In the past, only internal employees were able to do the company’s as-builting work because legacy devices didn’t allow fieldworkers to sync their data to a server in the cloud.

“You had to work for the company, AltaGas Utilities, to access any of the data,” said Desbiens.

Now, independent inspectors, who already visit installation sites to provide safety oversight and inspect assets before they’re powered up, can also collect data on as-built assets.

“Just by scanning a bar code and getting rid of [drop-down menus], we’re saving 50 percent of our field time for inspectors,” said Desbiens. “This made our business case very clear.”

A screenshot of a map in ArcGIS Collector
ArcGIS Collector automatically decodes bar codes, autopopulates the derived attributes, and displays the decoded information immediately.

Once the data is collected, drafters back in the office use a custom geoprocessing tool in ArcGIS Pro to decode the collected bar codes and add them to AltaGas’s tracking-and-traceability attributes, which are based on tables in the ASTM F2897 document.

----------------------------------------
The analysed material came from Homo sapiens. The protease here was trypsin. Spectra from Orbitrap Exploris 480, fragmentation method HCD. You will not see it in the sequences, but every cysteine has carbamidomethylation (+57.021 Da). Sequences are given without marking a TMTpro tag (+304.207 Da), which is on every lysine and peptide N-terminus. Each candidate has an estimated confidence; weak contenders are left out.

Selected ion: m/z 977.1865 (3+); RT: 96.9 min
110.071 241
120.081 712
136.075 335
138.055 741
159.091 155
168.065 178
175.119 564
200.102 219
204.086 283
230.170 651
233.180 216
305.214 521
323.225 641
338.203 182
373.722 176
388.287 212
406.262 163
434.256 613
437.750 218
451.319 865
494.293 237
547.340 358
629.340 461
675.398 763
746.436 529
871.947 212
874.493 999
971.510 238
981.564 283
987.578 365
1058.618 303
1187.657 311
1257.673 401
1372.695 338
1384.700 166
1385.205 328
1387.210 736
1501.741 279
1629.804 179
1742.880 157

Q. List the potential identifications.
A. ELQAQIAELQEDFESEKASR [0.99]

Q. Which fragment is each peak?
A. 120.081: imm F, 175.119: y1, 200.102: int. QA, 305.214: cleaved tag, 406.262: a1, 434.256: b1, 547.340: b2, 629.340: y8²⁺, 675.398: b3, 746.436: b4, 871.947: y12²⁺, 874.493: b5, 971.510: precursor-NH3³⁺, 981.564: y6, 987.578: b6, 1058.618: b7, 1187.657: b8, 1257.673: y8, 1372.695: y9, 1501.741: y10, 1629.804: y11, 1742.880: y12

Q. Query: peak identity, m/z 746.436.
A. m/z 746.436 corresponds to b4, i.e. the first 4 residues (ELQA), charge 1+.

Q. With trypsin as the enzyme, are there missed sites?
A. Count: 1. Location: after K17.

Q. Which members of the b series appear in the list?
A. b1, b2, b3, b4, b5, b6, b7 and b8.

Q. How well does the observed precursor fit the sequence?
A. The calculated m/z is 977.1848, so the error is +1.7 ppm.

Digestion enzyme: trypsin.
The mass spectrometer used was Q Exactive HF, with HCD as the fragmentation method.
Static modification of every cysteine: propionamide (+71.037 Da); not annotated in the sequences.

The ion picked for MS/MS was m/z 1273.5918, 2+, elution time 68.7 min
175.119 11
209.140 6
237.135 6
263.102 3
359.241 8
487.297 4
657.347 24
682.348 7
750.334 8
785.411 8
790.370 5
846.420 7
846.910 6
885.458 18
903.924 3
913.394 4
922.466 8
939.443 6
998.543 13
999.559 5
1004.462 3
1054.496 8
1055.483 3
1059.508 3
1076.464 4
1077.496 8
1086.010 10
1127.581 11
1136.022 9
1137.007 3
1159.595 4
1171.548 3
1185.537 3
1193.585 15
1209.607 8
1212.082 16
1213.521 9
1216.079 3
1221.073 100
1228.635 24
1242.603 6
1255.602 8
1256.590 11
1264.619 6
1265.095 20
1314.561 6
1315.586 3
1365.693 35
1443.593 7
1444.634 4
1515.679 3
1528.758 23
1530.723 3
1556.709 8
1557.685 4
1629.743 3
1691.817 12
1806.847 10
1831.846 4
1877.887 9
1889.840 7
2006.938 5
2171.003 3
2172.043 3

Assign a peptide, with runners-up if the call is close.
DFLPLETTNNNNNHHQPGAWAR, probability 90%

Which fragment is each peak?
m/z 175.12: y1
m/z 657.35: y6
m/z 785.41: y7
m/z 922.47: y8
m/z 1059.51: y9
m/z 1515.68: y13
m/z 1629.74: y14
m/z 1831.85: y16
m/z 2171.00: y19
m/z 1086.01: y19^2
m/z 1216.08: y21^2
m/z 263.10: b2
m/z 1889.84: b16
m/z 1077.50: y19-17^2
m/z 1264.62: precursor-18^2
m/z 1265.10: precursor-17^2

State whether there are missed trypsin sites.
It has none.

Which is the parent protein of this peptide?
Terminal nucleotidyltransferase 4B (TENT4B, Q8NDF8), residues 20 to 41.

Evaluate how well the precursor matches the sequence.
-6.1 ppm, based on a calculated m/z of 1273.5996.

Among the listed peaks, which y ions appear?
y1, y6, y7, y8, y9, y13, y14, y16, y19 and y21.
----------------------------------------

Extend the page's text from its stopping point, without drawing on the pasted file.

“Collector will automatically decode the bar code, autopopulate the derived attributes, and display the decoded information immediately after the new GIS feature is submitted by Collector,” said Doug Morgenthaler, Esri’s program manager for Collector.

AltaGas Utilities created a custom JavaScript geoprocessing tool in ArcGIS Pro to perform bar code translations. The company also enabled a capability that groups together multiple bar codes as one feature.

“Our inspectors can save a lot of time because they can scan, scan, scan, and submit a single feature,” said Desbiens.

While AltaGas built its workflows, Esri Canada director of utilities Brian Bell acted as an adviser to ensure that everything collected in the field was supported back in the office GIS.